Understanding the foundational, conceptual history of DAOs is critical to understanding their potential. Marshall McLuhan famously coined the phrase "The medium is the message" and this certainly holds true for the organization of communities. For some types of organizations, it will be better to be registered with paper documents and with bylaws, operating procedures, etc. memorialized by paper. For other types of organizations, it will be more preferable to spin up an organization digitally and making use of blockchain technology.
This is all to say that each container that is used to represent the various functions of an organization, such as membership, roles, permissions, decision-making, etc. has different strengths and weaknesses. DAOs and their ilk are no exception to this rule. In fact, the primary motivation of researching this subject is to better understand the costs, safeguards, market conditions, and norms under which different architectures are preferable to others. To that end, the first part of this post will be about why there is such an interest in the concept of composability for Web3 products; the second part of this post focuses more upon the specific features of DAOs that could be composed in different ways.
Why The Interest in Composability?
Building upon the previous discussion in Part I, a prominent theme in this discussion is composability. In this part, the discussion will be geared toward exploring why composability is important and analyzing DAOs (and their ilk) to gain a better understanding about how cryptographic projects can be composed.
There are lots of opinions about why composability is important in crypto. Before getting to those, though, I want to look at an example about what happens when systems are not composable and interoperable.
In the early days of the railway industry, people all over the world developed their own types of tracks. As such, the length between the tracks (that is, the rail gauge) were different widths. Some of the popular rail gauges were as wide as 7 feet/2.134 meters and others were as narrow as 4 feet 8 and ½ inches/1.435 meters. This lack of standardization makes it much more difficult to engineer a system to get from one point of the country to any other part of the country. As a result, a whole industry developed to fix these break of gauge problems. On top of that, there was even The British Gauge War wherein the operators of one railway would intentionally build their tracks to different gauges than the nearby tracks in the hope of controlling new territories and capturing certain bands of commerce on their individual tracks.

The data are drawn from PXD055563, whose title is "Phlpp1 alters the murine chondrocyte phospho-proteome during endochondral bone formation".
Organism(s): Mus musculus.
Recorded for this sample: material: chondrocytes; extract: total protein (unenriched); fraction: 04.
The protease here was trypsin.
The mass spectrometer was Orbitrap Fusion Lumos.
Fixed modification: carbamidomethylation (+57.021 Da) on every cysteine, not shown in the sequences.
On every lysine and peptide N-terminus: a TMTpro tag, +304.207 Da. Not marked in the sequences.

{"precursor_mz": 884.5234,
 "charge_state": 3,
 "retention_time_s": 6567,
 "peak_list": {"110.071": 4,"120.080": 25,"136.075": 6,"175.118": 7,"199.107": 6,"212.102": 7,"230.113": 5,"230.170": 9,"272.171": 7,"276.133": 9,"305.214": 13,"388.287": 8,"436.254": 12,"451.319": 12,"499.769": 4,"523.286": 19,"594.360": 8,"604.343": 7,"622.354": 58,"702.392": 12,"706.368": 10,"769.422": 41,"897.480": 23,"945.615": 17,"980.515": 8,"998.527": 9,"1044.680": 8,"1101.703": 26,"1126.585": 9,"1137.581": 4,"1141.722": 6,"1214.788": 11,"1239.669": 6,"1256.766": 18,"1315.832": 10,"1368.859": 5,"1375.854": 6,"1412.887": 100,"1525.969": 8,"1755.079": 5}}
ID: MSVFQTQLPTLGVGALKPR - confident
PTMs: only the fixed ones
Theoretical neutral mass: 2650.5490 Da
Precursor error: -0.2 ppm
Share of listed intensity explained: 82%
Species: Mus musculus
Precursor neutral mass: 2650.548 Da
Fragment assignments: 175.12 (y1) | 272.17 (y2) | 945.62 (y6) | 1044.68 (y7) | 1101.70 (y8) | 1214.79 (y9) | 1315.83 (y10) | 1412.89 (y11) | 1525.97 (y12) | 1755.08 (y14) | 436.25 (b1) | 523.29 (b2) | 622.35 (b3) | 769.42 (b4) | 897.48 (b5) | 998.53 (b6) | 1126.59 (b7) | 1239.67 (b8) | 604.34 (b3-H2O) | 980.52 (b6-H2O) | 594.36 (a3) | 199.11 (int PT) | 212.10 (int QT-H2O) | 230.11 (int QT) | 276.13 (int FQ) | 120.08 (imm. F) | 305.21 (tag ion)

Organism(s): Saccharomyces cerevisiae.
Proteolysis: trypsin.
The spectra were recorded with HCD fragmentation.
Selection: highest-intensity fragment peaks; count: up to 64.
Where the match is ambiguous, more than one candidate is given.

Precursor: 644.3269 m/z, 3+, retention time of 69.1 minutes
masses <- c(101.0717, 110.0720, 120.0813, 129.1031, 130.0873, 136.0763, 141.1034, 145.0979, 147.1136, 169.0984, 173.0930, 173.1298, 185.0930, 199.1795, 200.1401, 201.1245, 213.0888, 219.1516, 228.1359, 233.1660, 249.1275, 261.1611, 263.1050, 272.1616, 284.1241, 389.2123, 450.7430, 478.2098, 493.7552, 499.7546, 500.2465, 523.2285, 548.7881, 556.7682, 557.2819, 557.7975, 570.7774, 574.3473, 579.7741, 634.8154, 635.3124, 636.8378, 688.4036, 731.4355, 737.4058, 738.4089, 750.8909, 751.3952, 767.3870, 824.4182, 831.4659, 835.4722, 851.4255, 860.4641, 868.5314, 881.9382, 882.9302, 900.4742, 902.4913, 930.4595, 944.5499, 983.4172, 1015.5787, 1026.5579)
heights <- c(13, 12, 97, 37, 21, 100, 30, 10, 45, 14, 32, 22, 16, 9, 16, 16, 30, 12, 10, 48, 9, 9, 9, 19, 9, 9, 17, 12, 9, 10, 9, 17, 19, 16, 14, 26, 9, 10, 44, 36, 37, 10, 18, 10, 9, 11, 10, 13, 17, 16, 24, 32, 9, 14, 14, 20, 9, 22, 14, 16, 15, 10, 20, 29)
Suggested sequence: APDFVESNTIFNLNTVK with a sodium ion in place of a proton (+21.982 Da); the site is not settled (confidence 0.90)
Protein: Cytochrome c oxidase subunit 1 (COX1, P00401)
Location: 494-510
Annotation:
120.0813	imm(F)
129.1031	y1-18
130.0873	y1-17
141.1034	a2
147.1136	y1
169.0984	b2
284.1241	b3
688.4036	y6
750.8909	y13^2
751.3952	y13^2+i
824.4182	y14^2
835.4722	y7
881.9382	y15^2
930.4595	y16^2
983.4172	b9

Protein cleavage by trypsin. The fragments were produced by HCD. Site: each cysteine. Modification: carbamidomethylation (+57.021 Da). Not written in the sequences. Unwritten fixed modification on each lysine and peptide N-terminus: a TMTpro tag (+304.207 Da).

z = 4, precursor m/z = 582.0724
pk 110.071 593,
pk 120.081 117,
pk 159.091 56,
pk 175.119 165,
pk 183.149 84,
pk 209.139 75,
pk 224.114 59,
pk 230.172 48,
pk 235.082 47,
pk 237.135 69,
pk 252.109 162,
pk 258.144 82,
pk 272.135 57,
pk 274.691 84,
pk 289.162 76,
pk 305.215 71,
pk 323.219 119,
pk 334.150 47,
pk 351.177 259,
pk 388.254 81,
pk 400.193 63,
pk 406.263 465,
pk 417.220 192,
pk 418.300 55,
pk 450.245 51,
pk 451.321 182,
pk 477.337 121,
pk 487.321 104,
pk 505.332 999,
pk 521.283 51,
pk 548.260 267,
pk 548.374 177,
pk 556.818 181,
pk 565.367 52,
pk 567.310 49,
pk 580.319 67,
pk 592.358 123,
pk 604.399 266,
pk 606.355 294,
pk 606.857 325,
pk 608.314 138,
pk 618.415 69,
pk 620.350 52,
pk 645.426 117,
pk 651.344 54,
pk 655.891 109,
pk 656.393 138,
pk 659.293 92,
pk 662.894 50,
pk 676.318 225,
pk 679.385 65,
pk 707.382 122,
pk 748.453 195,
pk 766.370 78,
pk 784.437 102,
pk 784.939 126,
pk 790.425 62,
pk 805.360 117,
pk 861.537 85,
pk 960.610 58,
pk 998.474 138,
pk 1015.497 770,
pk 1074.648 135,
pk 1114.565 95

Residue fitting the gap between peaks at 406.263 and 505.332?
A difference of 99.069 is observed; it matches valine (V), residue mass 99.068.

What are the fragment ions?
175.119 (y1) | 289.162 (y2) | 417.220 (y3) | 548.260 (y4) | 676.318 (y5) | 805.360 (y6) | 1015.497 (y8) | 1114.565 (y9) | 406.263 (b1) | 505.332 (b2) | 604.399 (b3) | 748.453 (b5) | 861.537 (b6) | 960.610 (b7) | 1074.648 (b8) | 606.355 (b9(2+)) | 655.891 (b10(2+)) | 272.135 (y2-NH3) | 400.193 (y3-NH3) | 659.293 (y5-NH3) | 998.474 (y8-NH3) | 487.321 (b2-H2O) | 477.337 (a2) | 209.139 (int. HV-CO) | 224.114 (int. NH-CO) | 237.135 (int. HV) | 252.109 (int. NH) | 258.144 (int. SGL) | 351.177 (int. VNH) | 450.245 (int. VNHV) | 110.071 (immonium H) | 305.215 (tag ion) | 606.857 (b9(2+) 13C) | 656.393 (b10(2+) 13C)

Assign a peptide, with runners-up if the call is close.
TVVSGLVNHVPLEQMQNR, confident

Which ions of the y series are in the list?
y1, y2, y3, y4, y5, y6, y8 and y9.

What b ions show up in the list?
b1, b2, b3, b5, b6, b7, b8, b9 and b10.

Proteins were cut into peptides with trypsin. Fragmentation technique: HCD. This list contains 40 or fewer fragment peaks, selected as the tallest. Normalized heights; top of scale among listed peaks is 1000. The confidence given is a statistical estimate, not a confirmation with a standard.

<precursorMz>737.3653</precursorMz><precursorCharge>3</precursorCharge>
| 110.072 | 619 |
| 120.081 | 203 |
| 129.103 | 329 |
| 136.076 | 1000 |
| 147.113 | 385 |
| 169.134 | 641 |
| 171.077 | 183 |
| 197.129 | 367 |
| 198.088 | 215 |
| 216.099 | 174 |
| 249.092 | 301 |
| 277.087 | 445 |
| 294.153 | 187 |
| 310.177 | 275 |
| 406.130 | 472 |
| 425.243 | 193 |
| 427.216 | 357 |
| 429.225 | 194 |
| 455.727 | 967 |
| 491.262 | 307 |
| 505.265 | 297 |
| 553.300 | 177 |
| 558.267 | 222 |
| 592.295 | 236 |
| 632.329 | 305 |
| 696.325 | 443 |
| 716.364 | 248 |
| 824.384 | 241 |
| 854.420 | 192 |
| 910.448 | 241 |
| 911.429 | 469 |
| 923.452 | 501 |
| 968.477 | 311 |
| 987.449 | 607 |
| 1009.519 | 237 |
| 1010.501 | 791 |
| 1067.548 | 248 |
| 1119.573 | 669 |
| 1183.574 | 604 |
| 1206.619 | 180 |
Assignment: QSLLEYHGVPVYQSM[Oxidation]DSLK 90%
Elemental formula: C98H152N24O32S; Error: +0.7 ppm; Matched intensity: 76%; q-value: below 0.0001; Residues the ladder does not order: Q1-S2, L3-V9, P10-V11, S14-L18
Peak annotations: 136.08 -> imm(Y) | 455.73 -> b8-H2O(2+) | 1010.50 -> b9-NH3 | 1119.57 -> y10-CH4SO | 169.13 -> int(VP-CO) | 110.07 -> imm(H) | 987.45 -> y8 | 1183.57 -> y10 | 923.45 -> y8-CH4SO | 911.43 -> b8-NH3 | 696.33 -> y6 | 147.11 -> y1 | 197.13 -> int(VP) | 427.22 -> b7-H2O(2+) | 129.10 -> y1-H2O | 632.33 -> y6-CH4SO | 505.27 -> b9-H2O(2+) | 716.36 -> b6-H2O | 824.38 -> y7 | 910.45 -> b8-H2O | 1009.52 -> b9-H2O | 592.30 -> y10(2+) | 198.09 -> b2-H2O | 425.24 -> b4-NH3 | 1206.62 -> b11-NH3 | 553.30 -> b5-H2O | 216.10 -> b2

Eventually, however, a standardization occurred across British railways and the system in place is more reliable and efficient. If you are looking for a much more global and comprehensive economic analysis about the standardization of rail gauge, I recommend checking out: Path Dependence in Spatial Networks: the Standardization of Railway Gauge. If you are interested in some additional examples where standardization of complex ideas resulted in a relative consensus, I would recommend checking out the Typing Wars and the VoIP Wars.
All of this is a prelude to understanding the complex state of affairs that led to the modern architecture of the internet; this is also why the dominant model of commerce on the internet today is built on open. A byproduct of openness, collaborative development, and the broad marketplace for ideas that is the internet is that it is much simpler to compose digital networks, markets, businesses, services, interactions, documents, and information items in a way that achieves a particular purpose. The graph below from CommerceNet's eCo Framework Project in 1999 is an early example of how some pioneering folks thought the internet could be composed for commerce.
Looking back through the history of railway gauge, typing keyboards, VoIP, and even early models of the internet demonstrates something critical – composability is innovation. This is a critical building block for blockchain generally, and the Web3 community in particular.
"Smart contracts are public on Ethereum and can be thought of as open APIs. You don't need to write your own smart contract to become a dapp developer, you just need to know how to interact with them." - "Smart Contract Composability" from Ethereum.org
"[S]mart contracts can act as building blocks that are able to be assembled into larger systems. Just like a software library, smart contracts for different protocols and applications can easily plug into each other like Lego pieces." - Lindy Xie "Composability is Innovation" a16z
"Within crypto, composability is the ability of decentralized applications (dApps) and DAOs to effectively clone and integrate one another (syntactic composability), and for software components such as tokens and messages to be interoperable between them (morphological composability)." - "What is Composability?" Aragon